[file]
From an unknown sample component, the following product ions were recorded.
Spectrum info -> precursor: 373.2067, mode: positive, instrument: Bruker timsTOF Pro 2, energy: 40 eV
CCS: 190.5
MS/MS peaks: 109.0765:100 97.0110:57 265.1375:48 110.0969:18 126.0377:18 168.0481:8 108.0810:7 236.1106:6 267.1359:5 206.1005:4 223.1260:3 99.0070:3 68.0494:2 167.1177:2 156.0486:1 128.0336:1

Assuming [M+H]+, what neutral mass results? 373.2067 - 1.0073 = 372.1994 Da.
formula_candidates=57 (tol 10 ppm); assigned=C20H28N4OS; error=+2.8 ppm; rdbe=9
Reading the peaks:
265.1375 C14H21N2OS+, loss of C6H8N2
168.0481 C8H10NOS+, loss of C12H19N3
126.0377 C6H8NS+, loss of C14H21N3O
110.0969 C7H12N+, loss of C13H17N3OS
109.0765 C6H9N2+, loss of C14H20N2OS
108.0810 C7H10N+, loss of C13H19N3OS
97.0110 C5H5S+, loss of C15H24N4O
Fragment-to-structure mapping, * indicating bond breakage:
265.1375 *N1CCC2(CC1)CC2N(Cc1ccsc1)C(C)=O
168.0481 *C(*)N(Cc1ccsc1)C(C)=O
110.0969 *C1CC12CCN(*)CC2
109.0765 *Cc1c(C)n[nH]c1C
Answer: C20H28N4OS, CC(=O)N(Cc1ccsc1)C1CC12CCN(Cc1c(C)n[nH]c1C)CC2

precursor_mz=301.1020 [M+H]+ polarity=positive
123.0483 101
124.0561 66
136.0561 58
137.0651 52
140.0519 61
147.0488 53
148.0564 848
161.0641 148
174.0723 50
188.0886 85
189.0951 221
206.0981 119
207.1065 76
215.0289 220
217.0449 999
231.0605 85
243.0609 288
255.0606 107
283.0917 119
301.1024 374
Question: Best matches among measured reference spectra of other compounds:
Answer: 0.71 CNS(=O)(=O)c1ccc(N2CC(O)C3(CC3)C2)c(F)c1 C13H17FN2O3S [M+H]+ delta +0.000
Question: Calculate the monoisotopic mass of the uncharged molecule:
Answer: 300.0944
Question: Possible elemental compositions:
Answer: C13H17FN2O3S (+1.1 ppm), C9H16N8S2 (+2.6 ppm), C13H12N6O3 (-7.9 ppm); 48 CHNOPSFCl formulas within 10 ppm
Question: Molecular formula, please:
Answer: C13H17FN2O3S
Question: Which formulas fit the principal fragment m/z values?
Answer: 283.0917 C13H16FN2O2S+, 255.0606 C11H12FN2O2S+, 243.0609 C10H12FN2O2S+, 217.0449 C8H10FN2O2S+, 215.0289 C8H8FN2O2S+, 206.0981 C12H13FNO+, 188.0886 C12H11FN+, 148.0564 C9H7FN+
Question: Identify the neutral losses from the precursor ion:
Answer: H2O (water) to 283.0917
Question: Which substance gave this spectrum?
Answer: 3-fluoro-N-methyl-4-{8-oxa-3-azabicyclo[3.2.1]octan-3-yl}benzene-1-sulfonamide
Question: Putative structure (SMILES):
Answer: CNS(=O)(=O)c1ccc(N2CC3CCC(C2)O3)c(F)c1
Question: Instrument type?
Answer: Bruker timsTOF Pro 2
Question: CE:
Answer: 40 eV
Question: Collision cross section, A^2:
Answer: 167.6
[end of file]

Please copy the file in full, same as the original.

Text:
From an unknown sample component, the following product ions were recorded.
Spectrum info -> precursor: 373.2067, mode: positive, instrument: Bruker timsTOF Pro 2, energy: 40 eV
CCS: 190.5
MS/MS peaks: 109.0765:100 97.0110:57 265.1375:48 110.0969:18 126.0377:18 168.0481:8 108.0810:7 236.1106:6 267.1359:5 206.1005:4 223.1260:3 99.0070:3 68.0494:2 167.1177:2 156.0486:1 128.0336:1

Assuming [M+H]+, what neutral mass results? 373.2067 - 1.0073 = 372.1994 Da.
formula_candidates=57 (tol 10 ppm); assigned=C20H28N4OS; error=+2.8 ppm; rdbe=9
Reading the peaks:
265.1375 C14H21N2OS+, loss of C6H8N2
168.0481 C8H10NOS+, loss of C12H19N3
126.0377 C6H8NS+, loss of C14H21N3O
110.0969 C7H12N+, loss of C13H17N3OS
109.0765 C6H9N2+, loss of C14H20N2OS
108.0810 C7H10N+, loss of C13H19N3OS
97.0110 C5H5S+, loss of C15H24N4O
Fragment-to-structure mapping, * indicating bond breakage:
265.1375 *N1CCC2(CC1)CC2N(Cc1ccsc1)C(C)=O
168.0481 *C(*)N(Cc1ccsc1)C(C)=O
110.0969 *C1CC12CCN(*)CC2
109.0765 *Cc1c(C)n[nH]c1C
Answer: C20H28N4OS, CC(=O)N(Cc1ccsc1)C1CC12CCN(Cc1c(C)n[nH]c1C)CC2

precursor_mz=301.1020 [M+H]+ polarity=positive
123.0483 101
124.0561 66
136.0561 58
137.0651 52
140.0519 61
147.0488 53
148.0564 848
161.0641 148
174.0723 50
188.0886 85
189.0951 221
206.0981 119
207.1065 76
215.0289 220
217.0449 999
231.0605 85
243.0609 288
255.0606 107
283.0917 119
301.1024 374
Question: Best matches among measured reference spectra of other compounds:
Answer: 0.71 CNS(=O)(=O)c1ccc(N2CC(O)C3(CC3)C2)c(F)c1 C13H17FN2O3S [M+H]+ delta +0.000
Question: Calculate the monoisotopic mass of the uncharged molecule:
Answer: 300.0944
Question: Possible elemental compositions:
Answer: C13H17FN2O3S (+1.1 ppm), C9H16N8S2 (+2.6 ppm), C13H12N6O3 (-7.9 ppm); 48 CHNOPSFCl formulas within 10 ppm
Question: Molecular formula, please:
Answer: C13H17FN2O3S
Question: Which formulas fit the principal fragment m/z values?
Answer: 283.0917 C13H16FN2O2S+, 255.0606 C11H12FN2O2S+, 243.0609 C10H12FN2O2S+, 217.0449 C8H10FN2O2S+, 215.0289 C8H8FN2O2S+, 206.0981 C12H13FNO+, 188.0886 C12H11FN+, 148.0564 C9H7FN+
Question: Identify the neutral losses from the precursor ion:
Answer: H2O (water) to 283.0917
Question: Which substance gave this spectrum?
Answer: 3-fluoro-N-methyl-4-{8-oxa-3-azabicyclo[3.2.1]octan-3-yl}benzene-1-sulfonamide
Question: Putative structure (SMILES):
Answer: CNS(=O)(=O)c1ccc(N2CC3CCC(C2)O3)c(F)c1
Question: Instrument type?
Answer: Bruker timsTOF Pro 2
Question: CE:
Answer: 40 eV
Question: Collision cross section, A^2:
Answer: 167.6